[B]oth vegetables and Animals are United to something immaterial, by such a Union as we conceive between Soul and Body, which Union continues while the Animal or Vegetable is alive, & is dissolved when it dies (in Wood, ed., 1995, p. 218-219).In other words, vegetables have immaterial souls -- or, if not souls exactly, immaterial parts analogous to souls. (Not to worry, there's no Vegetable Heaven [see p. 223].) Although Reid doesn't highlight this point or dwell upon it, it flows very naturally from his general system on which nothing material can be the source of its own movement (including growth).
Because of Reid's reputation as the great philosopher of common sense, I'm examining his work as a test case of the following empirical hypothesis, which I currently consider to be well supported: No philosopher has ever been able to construct a detailed and coherent metaphysics of mind that entirely respects our commonsense intuitions. Not even Reid could do so. (Shall we try G.E. Moore next?)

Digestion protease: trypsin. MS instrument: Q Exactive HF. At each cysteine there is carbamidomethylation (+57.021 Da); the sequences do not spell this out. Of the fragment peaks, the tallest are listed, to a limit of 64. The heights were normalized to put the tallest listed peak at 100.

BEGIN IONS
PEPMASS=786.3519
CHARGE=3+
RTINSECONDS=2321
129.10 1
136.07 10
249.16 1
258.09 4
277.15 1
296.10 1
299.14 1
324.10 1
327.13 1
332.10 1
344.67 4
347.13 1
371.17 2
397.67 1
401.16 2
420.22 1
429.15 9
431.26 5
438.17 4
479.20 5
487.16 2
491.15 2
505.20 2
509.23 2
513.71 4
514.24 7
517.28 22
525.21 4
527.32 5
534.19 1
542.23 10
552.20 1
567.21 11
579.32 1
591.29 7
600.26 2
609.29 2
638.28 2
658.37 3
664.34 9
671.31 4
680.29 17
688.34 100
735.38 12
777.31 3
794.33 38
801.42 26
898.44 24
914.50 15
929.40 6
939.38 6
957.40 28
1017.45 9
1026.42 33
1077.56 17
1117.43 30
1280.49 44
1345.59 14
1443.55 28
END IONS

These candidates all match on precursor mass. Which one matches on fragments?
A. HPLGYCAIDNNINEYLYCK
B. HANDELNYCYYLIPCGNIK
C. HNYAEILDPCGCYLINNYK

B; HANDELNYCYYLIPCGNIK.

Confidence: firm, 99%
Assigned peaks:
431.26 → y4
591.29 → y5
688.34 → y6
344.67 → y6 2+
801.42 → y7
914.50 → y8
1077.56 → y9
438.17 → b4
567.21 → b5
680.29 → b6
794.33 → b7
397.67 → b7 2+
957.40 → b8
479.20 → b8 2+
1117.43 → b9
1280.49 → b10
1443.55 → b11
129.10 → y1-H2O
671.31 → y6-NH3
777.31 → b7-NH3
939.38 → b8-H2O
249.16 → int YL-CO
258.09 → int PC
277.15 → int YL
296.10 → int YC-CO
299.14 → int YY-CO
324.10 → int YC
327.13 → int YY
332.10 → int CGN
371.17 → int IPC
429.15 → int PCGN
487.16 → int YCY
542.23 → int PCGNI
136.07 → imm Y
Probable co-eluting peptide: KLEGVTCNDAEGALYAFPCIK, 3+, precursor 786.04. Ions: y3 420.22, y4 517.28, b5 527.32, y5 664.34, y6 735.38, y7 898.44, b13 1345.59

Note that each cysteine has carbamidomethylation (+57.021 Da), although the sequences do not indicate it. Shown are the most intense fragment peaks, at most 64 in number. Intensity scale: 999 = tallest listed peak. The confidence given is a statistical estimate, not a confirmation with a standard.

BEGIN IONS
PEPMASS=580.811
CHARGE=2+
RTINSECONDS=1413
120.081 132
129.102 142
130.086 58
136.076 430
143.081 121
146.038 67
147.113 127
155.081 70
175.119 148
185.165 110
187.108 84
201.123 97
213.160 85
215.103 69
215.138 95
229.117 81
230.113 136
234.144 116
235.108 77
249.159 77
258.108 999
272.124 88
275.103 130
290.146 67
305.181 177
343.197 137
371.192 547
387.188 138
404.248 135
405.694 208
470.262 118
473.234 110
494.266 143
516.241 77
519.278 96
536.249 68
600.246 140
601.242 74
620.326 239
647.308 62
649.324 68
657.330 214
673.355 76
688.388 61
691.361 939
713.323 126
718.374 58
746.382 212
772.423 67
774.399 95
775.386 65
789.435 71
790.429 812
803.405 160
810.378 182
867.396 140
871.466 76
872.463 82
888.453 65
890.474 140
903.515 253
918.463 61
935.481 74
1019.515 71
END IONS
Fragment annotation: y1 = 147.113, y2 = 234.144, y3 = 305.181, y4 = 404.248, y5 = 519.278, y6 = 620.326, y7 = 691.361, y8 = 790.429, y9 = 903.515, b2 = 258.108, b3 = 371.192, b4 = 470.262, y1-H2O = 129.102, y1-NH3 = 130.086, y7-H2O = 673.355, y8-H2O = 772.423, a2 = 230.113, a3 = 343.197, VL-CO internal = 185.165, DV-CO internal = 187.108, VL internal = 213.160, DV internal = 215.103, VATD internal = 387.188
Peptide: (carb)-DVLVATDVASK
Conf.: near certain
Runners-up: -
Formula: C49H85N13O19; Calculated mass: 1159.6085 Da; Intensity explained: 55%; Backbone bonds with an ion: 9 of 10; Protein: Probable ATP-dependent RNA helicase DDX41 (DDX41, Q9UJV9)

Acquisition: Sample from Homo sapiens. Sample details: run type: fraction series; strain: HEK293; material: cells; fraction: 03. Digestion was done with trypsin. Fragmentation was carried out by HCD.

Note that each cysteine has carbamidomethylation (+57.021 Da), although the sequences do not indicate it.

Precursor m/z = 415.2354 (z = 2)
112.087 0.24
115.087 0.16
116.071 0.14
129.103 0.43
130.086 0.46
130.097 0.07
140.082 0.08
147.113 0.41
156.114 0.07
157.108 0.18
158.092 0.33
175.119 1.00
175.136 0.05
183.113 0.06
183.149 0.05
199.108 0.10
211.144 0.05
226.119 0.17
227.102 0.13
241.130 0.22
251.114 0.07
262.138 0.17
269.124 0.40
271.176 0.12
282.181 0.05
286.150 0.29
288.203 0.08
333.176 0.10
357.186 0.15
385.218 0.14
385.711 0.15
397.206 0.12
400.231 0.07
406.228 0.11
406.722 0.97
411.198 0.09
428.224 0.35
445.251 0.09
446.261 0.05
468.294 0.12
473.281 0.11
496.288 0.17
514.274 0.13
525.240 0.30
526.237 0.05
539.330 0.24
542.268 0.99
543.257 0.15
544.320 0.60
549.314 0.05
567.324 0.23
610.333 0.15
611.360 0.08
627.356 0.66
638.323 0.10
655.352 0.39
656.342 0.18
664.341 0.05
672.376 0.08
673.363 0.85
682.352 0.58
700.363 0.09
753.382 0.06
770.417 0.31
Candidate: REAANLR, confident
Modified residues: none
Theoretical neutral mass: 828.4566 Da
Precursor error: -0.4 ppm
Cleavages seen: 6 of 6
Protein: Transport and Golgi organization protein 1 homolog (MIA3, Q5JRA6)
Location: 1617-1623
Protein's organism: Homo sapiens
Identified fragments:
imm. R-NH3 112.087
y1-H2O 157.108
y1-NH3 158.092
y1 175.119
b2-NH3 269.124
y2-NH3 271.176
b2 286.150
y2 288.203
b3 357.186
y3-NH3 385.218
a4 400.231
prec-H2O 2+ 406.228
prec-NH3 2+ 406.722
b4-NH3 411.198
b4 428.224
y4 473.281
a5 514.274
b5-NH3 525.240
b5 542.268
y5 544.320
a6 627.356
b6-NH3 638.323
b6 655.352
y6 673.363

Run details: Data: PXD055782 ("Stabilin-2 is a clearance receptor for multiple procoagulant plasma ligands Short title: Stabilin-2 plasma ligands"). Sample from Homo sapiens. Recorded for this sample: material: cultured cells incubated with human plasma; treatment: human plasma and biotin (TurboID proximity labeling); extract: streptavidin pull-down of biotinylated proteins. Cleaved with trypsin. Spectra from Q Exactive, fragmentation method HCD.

The conclusion I'm inclined to draw, partly on its own merits and partly as the best explanation of this fact about the history of philosophy, is that our commonsense metaphysical intuitions are, at root, incoherent. Thus, there is no way to build a detailed and coherent metaphysics of mind that entirely respects common sense, making it unsurprising that none of the brilliant minds in the history of philosophy have ever done so.
Update, October 3:
Several people have reminded me in the comments that in Reid's era it might not have been contrary to common sense to suppose that vegetables have some sort of vital essence not wholly material. Reid's remarks about the immaterial souls of vegetables need to be seen in light of that. Still: It's a leap from some sort of vaguely folk-approved vital essence to an immaterial soul (or vegetative soul), and Reid does use the word "soul"; and he contemplates the question of afterlife for vegetables; and his view on these issues is tangled up with his view that physical objects and events have no causal powers of their own but require the constant intervention of immaterial beings -- a view that he explicitly confesses to be at odds with what most ordinary people would accept.